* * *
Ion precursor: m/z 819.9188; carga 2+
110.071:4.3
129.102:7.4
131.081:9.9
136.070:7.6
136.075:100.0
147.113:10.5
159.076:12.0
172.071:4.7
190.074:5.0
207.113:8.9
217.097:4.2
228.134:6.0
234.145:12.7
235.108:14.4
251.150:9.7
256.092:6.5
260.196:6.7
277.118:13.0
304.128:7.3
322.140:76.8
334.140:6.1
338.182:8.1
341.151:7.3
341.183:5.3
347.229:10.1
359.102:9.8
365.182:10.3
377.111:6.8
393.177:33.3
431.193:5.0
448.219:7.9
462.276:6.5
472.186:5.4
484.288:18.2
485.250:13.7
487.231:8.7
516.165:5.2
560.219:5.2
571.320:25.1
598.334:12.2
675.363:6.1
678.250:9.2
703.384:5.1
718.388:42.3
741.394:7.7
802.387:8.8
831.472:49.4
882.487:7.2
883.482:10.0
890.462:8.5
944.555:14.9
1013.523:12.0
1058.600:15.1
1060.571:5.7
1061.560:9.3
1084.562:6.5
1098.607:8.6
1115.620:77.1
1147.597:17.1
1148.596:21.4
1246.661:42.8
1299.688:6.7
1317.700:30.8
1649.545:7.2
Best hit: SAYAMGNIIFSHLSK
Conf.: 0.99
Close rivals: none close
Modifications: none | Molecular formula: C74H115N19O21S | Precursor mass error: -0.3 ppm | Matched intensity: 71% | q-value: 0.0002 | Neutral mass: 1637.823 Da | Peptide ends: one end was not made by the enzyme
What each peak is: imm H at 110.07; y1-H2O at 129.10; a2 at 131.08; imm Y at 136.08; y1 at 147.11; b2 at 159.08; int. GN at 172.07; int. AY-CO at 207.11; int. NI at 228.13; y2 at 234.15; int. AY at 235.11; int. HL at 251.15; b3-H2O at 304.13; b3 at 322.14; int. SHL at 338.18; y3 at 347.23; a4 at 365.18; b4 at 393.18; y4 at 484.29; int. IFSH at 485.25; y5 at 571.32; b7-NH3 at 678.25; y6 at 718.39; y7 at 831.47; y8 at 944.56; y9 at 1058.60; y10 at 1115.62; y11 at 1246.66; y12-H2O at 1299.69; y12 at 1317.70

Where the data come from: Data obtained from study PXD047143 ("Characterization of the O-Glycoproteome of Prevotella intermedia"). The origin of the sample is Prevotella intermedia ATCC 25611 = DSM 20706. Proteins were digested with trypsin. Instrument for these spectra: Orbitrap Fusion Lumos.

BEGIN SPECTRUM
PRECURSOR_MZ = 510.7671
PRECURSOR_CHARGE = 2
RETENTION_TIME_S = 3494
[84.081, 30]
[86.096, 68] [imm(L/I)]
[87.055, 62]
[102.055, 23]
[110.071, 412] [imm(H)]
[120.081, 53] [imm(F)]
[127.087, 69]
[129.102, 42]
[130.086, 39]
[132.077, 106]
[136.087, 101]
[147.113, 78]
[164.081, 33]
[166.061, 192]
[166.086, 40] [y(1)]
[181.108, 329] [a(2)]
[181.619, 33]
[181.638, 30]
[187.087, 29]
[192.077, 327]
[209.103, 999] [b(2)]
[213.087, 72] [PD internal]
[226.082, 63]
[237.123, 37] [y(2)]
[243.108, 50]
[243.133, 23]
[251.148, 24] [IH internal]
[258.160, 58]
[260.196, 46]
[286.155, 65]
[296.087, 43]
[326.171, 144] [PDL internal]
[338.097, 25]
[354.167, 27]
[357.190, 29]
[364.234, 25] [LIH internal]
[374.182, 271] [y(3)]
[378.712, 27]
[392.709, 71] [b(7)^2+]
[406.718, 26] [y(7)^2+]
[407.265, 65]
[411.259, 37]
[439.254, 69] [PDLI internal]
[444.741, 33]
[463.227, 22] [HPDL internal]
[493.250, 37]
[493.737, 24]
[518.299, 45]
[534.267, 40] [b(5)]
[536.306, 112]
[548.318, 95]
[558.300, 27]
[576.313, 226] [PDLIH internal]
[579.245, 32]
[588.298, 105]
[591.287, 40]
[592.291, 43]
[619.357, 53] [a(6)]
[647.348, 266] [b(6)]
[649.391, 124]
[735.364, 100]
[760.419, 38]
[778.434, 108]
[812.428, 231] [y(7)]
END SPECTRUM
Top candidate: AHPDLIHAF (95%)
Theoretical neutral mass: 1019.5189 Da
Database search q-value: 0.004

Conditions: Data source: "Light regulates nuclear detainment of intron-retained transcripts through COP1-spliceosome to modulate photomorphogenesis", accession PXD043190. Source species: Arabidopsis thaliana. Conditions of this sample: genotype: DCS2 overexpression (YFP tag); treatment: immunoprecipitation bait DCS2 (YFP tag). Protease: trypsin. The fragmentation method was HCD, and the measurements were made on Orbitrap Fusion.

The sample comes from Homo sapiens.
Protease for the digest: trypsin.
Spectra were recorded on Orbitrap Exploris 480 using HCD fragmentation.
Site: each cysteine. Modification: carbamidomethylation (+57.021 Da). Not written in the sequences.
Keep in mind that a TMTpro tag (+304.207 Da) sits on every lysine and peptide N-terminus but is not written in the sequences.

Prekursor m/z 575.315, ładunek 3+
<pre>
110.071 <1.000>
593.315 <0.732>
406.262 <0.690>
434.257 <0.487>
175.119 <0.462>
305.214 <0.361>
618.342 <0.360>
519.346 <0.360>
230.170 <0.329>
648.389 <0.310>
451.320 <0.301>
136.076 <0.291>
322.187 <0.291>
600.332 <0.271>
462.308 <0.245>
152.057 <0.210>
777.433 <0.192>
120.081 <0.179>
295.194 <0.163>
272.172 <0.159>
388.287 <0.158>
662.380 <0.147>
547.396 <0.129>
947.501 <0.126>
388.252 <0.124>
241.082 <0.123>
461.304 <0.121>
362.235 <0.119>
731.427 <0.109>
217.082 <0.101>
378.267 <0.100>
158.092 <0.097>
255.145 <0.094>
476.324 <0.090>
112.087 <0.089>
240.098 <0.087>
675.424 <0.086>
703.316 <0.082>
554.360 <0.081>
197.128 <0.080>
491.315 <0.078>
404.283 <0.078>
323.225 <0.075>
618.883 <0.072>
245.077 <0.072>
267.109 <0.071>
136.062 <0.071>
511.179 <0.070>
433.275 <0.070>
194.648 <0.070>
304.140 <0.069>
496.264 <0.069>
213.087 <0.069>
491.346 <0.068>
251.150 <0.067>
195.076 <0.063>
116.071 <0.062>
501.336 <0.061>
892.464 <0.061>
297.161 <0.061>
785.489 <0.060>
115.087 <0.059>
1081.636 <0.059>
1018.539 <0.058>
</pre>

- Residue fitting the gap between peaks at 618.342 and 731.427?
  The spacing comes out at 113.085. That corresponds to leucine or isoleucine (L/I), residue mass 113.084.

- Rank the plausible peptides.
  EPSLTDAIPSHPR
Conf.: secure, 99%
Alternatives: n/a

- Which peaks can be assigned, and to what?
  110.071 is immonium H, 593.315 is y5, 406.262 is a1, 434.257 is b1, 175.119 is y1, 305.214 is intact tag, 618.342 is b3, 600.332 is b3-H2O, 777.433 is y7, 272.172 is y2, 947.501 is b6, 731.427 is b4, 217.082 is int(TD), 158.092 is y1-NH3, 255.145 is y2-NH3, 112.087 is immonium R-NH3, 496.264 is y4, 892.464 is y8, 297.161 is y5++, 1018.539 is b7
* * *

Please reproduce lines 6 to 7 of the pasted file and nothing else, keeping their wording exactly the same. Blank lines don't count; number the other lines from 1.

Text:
136.075:100.0
147.113:10.5